My family has been a 'horse' family for over two decades now. We've owned several horses, were in training programs and rode competitively, etc. Basically we have some (not saying All for sure!) knowledge.
However, we haven't had a new horse for ten years. This past month, my sister and I each purchased a new horse. Mine, thus far is fantastic. Her's, well, definitely not so fantastic.
On the Coast (Vancouver and District) there is a plethora of big barns like any large city, being a competitive market. My sister recently responded to an ad for a $6500 horse. At the level of competition she is at this is incredibly cheap, incredibly. The advert was for a Oldenburg, 9 years old, 17.2 hh, dressage training to 2nd level (with no limits), Spruce meadows jumper. It sounded a bit dodgy, but my sister went to try the gelding out. He was only owned by the 'cowboy' for a month beforehand. Apparently the cowboy got him because he had a wicked buck, which he told my sister about, but when he rode him, the horse didn't buck so it was time to resell it to make way for other horses needing training.
My sister loved the gelding's movement, his canter is beautiful, great mind, and had a WELL known vet come out to vet him. The vet loved him, noticing the 'high and low' feet in the front. But when he went to trot on the left rein, dead lame. Cowboy couldn't believe it. My sister was devestated. The vet said it's fairly common, and that they'd come back in 10 days to do flexion tests etc and see how he was then. Meanwhile Cowboy is a trainer and wants this horse gone because he has horses coming in for training. Offers the gelding to my sister for $4000. She manages to get a 90 day free trial (before any money is exchanged). How can she lose?
She takes possession of the horse and gets the farrier out (thinking the feet are off - the only differenece between when she rode him and he was fine to the lame day was he had his feet trimmed). Farrier re-shod him. He was fine in two days.
At this point she's not heeding my advice of passing on the sale and she's getting attached. So I do some internet research. And find the previous location of the horse is from a prominent training barn. I find the gelding's adverts and youtube video and price is $10000. Says he passed his pre-vet with flying colours. I show my sister the information and she contacts the trainer who had sold him. Trainer says he was imported from Germany, used as a jumper but stops at fences over 3'6 and has a wicked buck, so she didn't feel safe selling him on, hence why he was sold 'cheaply' to the cowboy to 'fix'.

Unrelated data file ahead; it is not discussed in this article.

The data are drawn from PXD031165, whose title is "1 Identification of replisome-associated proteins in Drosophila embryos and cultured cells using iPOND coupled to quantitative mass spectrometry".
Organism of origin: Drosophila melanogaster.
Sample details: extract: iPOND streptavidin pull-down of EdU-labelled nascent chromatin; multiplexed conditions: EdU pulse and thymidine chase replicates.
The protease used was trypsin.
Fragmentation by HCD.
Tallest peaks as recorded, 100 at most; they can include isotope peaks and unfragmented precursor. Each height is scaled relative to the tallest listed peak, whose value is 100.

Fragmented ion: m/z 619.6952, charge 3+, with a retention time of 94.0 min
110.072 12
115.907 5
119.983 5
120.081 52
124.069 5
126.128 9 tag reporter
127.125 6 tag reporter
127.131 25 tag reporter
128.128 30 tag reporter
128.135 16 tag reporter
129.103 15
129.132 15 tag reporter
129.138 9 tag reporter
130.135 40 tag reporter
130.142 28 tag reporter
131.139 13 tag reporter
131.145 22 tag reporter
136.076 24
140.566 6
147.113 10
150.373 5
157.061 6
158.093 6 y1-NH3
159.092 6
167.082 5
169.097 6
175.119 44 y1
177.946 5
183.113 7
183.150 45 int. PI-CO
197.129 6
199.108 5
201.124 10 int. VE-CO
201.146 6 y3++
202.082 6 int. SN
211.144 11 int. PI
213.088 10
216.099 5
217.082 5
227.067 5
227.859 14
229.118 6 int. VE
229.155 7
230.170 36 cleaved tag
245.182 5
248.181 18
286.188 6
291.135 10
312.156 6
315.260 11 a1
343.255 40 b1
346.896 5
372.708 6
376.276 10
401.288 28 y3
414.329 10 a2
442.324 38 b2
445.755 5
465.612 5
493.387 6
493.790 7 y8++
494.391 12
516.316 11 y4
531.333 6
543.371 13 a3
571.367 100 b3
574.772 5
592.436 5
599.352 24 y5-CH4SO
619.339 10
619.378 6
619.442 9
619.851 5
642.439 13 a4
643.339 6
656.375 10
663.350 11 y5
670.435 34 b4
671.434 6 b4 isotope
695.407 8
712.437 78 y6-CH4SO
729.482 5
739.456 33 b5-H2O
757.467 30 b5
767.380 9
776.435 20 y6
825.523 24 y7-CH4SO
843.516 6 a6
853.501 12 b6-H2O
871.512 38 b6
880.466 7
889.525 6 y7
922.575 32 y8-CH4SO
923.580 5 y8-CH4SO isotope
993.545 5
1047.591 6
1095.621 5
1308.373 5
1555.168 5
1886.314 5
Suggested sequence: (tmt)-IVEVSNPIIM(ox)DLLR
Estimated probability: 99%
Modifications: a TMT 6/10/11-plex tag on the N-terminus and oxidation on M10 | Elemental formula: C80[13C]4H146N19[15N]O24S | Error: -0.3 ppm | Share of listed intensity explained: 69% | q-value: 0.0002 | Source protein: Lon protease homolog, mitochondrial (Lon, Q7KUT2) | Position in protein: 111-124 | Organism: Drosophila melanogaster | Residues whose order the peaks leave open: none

I forget how we found out but the vet doing the pre-purchase exam for my sister is the same vet used to do the 'pre purchase exam' for the sales barn. She phones them up and asks for the gelding's previous records. I wasn't sure they'd discuss the file but the vet rung today and there is PAGES of vet history on this poor horse. Who was lame for 6 months, given injections, ridden on bute to get fit, has muscle atrophy in the hip (we thought the hip was out - so did my sister's trainer), and has numerous things wrong with him. All of which this very nice, 'reputable' training/sale's girl knew about.
The Cowboy honestly didn't know this, and was taken for a ride. So remember, folks. When you buy a horse you're buying however-many-owner's it has had. Not all information gets passed down the line. So even when you feel the owner is being honest, they might be!, the previous owner might not. While this sounds like commonsense, I thought I'd pass it along. This horse (besides the mild atrophy in the hip and high and low) looks amazing. You have to be Very careful, no matter what the price point is and who is involved. Always use all the tools at your disposal to thoroughly researched your horse's past. While this horse is 'registered' its papers are 'lost'. This is one huge benefit of buying a registered horse - you have a providence.
Ok, lecture/rant over. Now to go get my sister to stop crying.